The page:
I've been reading Alice McDermott for a long time. Some books I have really enjoyed, other have seemed too slight or too sentimental. (Maybe I am harder on her because we're sort of from the same tribe? I don't know.) So I approached Someone with some doubts. But I needn't have worried. This time Alice gets it just right.
The bland title and the nondescript cover seem appropriate for the narrator Marie. The novel covers more than 60 years of her life, jumping back and forth in time from her childhood in Brooklyn, her married life in Queens, her old age. Marie has no great ambitions, unlike her older brother Gabe, who is destined for the priesthood, but she is, as her mother complains, “a bold piece”. Within her circumscribed world she is a fierce observer of the everyday scenes that are both straightforward and complex. And in each scene McDermott seems to strike just the right tone. The humor is never forced, the grief is never maudlin, the narrative is full of sentiment but never sentimental.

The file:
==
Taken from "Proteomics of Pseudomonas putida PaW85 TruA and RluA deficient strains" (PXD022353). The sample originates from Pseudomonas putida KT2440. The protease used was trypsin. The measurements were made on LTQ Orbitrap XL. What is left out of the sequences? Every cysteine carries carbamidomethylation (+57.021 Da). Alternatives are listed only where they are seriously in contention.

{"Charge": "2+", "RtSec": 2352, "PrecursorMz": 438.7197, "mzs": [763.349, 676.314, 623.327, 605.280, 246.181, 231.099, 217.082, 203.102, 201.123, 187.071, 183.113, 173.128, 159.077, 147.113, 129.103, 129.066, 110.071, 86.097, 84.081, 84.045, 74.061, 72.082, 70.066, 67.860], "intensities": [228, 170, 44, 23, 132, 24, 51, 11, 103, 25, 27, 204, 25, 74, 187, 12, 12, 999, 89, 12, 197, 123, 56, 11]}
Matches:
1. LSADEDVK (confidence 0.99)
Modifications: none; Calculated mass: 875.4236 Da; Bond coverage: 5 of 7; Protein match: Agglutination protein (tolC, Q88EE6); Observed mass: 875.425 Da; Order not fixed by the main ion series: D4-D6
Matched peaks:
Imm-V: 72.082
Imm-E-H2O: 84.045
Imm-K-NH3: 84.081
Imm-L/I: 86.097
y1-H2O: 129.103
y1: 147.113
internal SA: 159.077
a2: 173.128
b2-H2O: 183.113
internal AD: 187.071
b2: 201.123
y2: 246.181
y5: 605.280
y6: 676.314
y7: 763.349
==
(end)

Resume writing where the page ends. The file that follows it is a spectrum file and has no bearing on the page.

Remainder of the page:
Marie is an ordinary woman leading an ordinary life, but McDermott imbues her with a strong will and a tender heart, and I found the prose pitch perfect and a pleasure to read.